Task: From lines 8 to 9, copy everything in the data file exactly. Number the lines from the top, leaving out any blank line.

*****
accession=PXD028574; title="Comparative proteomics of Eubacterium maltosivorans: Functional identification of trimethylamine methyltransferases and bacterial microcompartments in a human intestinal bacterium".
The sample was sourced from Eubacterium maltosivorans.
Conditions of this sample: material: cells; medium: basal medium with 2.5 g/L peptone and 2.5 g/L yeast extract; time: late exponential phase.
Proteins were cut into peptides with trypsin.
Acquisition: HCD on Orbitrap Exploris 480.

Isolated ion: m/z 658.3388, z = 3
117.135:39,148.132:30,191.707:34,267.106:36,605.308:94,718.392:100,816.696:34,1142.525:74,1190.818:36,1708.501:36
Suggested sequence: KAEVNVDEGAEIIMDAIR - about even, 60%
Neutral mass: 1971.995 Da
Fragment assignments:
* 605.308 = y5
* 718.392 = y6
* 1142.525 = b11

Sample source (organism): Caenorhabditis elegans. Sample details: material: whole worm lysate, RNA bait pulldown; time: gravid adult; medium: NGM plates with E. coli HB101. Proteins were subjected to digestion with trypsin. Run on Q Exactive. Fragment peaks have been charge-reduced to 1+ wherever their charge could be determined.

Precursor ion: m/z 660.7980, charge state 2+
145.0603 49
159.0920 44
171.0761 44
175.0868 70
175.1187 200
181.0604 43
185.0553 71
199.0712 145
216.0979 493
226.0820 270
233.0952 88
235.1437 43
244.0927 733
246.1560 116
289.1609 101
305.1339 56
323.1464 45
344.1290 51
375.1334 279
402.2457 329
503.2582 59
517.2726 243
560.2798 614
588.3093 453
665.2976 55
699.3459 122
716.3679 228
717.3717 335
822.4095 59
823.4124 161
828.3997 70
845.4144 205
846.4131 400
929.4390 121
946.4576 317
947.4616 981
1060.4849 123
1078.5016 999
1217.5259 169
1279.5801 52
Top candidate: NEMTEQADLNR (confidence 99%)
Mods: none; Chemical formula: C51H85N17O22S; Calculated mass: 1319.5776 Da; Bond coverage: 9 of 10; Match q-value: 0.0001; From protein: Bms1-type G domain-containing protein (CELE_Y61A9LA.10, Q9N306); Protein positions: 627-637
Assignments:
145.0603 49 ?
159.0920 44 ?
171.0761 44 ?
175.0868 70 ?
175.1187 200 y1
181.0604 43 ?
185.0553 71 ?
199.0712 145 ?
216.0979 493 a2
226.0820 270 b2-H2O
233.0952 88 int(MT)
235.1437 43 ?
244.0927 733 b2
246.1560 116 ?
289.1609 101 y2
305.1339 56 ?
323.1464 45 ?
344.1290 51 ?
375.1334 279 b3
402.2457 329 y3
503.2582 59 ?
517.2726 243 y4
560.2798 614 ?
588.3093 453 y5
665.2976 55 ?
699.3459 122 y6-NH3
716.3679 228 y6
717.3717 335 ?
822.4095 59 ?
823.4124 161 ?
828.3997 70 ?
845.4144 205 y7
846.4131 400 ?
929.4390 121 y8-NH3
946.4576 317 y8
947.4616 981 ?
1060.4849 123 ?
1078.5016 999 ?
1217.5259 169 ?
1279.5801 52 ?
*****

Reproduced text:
Suggested sequence: KAEVNVDEGAEIIMDAIR - about even, 60%
Neutral mass: 1971.995 Da